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PTH-064 Inflammatory bowel disease hospital episodes differ between south asian and white european ethnic groups in england
  1. R Misra1,
  2. A Askari2,
  3. O Faiz2,
  4. R Cooney3,
  5. S Pattni4,
  6. N Arebi1
  1. 1IBD Unit, St. Marks Hospital, London
  2. 2IBD and Colorectal Surgical Unit, St. Marks Hospital, London
  3. 3University Hospital, Birmingham
  4. 4University Hospital, Leicester, UK

Abstract

Introduction Previous studies suggest changing incidence and prevalence of Inflammatory Bowel Disease (IBD) in migrant groups, particularly South Asians. Most of these studies were retrospective and within local hospital settings. They also suggest a different phenotype: pan-colonic ulcerative colitis (UC) was commoner in migrants from India compared with Caucasians. One study in East London reported on differing phenotype of Crohn’s disease (CD) in Bangladeshis; they developed perianal complications, received anti-TNFs earlier and underwent surgery later than Caucasians. We examined the ethnic diversity of patients with IBD attending hospitals in England.

Method We identified patients from a national hospital episodes statistics (HES) database between 1997–2012. The database captures all hospital episodes between these dates. Patients were identified according to ICD-10 diagnosis code; K51 for UC and K52 for CD. Only patients with a documented ethnicity code were included.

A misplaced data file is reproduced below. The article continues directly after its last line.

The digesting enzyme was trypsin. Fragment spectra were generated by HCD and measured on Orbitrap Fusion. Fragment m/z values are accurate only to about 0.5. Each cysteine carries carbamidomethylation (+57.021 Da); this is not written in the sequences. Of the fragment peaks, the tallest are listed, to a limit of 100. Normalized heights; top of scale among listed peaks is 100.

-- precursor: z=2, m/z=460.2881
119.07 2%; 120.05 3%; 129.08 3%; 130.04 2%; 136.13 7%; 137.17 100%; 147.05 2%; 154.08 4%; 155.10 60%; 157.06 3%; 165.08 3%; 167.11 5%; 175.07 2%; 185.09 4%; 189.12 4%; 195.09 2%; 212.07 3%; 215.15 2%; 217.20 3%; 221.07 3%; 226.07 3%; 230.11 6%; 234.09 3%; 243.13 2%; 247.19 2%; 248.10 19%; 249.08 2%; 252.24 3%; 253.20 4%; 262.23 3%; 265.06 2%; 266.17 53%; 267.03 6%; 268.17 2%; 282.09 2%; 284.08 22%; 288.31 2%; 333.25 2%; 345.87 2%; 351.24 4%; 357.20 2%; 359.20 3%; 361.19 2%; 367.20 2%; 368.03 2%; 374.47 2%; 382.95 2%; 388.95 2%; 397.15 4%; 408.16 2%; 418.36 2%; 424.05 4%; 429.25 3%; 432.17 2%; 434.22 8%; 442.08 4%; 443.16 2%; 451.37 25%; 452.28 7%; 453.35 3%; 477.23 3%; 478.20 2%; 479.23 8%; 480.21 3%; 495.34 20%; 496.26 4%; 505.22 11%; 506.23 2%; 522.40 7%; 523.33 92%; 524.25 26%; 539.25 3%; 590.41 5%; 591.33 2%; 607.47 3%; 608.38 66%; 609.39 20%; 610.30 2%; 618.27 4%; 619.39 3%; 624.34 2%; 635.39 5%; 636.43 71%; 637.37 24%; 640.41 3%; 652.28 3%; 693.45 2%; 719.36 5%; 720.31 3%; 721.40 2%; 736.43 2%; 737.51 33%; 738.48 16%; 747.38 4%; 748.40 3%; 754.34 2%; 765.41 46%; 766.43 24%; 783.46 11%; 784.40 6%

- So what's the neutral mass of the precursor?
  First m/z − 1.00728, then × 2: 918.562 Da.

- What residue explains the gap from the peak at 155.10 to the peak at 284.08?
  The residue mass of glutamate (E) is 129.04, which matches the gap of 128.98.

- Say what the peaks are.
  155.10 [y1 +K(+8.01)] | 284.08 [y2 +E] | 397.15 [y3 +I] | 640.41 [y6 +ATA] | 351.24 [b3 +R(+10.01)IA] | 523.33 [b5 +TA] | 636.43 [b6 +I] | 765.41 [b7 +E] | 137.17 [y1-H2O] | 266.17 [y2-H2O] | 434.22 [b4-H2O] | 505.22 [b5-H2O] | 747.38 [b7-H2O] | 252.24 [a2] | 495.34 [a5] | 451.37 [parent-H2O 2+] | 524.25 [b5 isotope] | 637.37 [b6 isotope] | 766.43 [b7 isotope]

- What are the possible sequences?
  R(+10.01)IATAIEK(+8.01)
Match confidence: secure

Results Patients with an ethnicity code and a diagnosis of UC and CD are shown in Table 1. Only 35.3% of cases had an ethnicity code. The majority of patients were of White European (Caucasian) descent. In Bangladeshis, CD was commoner than UC in contrast to Indian and Pakistani ethnic groups where UC was commoner than CD.

Abstract PTH-064 Table 1

Number of patients with UC and CD by ethnicity

Conclusion Bangladeshis are more likely to have CD compared with Indians and Pakistanis and require more hospital interventions for CD than UC. This may represent a more aggressive phenotype consistent with previous literature. This data is limited by the nature of the HES database: retrospective, hospital episodes and incomplete coding for ethnicity. Prospective studies are needed to validate these findings and explore underlying reasons for the difference.

Disclosure of interest None Declared.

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